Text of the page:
In that Oscar-winning performance released in 1940, he played a reporter entranced by a spoiled heiress -- Katharine Hepburn. Cary Grant also starred. Stewart was nominated for four other Oscars.
Capra, who directed "Mr. Smith" and "It's a Wonderful Life," once said that even better than a great performance is "a level of no acting at all, when the actor disappears and a real live person appears on the screen, a person the audience cares about immediately." Stewart was one of the few to reach that level, Capra said.
"I've sort of gotten into the habit of looking for the vulnerable guy, the guy who makes mistakes, the guy who can't figure things out all the time but keeps at it," Stewart said.
Reserved and self-effacing
Reserved and self-effacing, Stewart was more likely to credit his directors than his own talent.
"Hollywood dishes out too much praise for small things," Stewart once said. "I won't let it get me, but too much praise can turn a fellow's head if he doesn't watch his step."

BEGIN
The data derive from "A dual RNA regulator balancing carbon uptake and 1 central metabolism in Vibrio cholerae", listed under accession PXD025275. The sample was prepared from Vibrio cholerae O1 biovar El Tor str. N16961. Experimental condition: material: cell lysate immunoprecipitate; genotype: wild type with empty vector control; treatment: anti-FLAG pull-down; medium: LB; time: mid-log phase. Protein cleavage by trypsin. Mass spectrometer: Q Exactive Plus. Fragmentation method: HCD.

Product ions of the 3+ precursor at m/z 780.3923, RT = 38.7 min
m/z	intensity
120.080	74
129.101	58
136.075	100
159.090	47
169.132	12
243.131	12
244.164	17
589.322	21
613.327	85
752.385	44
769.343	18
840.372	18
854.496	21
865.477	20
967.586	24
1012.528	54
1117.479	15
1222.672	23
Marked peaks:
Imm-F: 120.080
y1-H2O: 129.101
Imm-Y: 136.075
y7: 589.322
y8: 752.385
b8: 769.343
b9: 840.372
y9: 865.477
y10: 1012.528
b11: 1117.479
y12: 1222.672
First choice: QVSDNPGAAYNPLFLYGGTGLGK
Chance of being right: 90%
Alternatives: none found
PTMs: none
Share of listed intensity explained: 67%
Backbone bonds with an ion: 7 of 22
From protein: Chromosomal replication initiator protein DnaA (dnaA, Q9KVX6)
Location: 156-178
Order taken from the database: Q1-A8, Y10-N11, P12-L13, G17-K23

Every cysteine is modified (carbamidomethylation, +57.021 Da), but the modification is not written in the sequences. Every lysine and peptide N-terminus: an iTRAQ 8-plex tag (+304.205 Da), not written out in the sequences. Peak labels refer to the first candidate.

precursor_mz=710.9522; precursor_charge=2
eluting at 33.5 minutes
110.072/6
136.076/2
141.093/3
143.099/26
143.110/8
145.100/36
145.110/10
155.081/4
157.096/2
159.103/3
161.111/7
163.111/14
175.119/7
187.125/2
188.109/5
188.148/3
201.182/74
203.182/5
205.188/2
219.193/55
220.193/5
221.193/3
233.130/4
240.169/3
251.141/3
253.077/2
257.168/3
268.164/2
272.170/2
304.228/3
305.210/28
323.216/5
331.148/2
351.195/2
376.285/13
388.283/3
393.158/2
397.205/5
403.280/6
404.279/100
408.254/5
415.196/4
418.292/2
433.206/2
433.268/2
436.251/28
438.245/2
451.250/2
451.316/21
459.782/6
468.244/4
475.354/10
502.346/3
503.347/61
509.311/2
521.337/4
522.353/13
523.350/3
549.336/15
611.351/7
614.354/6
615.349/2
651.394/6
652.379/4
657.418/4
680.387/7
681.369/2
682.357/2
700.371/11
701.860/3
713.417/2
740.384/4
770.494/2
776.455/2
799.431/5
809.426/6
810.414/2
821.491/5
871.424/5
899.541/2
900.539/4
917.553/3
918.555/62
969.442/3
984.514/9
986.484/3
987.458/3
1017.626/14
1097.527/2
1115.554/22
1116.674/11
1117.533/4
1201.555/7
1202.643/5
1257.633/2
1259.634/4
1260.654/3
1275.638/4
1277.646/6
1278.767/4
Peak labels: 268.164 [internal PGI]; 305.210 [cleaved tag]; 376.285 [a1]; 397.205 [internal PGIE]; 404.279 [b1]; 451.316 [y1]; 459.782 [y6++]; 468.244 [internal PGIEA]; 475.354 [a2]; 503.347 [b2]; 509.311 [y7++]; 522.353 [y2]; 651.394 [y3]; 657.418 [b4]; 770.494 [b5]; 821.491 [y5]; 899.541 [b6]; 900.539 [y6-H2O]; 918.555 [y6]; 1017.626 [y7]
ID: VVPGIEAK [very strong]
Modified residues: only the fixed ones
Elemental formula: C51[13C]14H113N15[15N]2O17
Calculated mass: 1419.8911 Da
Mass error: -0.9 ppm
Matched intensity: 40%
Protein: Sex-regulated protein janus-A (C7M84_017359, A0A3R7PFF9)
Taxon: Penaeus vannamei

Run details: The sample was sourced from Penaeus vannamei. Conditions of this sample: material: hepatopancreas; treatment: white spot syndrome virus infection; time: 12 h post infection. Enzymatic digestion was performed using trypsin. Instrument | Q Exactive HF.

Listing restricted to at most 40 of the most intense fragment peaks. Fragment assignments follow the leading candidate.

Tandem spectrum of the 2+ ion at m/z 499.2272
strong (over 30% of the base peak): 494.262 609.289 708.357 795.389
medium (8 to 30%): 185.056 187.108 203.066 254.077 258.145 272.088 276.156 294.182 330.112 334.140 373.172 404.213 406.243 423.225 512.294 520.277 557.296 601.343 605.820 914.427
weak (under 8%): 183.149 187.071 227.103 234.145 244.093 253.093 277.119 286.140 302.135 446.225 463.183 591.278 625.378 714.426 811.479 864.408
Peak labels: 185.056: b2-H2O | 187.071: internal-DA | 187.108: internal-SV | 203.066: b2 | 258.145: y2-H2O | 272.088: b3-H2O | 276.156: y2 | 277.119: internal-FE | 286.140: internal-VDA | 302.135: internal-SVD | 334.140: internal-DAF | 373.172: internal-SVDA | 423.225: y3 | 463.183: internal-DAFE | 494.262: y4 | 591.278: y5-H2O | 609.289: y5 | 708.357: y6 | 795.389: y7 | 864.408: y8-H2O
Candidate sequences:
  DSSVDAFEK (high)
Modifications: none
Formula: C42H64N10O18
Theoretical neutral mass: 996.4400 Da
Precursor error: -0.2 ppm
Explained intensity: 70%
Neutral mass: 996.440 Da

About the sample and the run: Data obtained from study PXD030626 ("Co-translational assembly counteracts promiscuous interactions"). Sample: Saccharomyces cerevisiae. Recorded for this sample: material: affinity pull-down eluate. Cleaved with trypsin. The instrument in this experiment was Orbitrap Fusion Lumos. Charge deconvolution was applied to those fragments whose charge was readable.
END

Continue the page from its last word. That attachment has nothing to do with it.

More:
He was born James Maitland Stewart in 1908 in Indiana, Pennsylvania, to a prosperous family. As a spindly, bespectacled youngster, he staged plays in the family basement, first acted in a Boy Scout production and worked part time at the local movie house.
After graduation, he got a job in summer theater with the University Players in Massachusetts, working with Henry Fonda and Margaret Sullavan. He made his Broadway debut in 1932 before heading for Hollywood.
He moved in with old New York roommate Fonda and the two became lifelong friends. They led a freewheeling bachelor life, and according to Hollywood legend, once tried to tunnel into Greta Garbo's nearby house. (They talked about it, but never actually did it, Fonda said.)
Unassuming war hero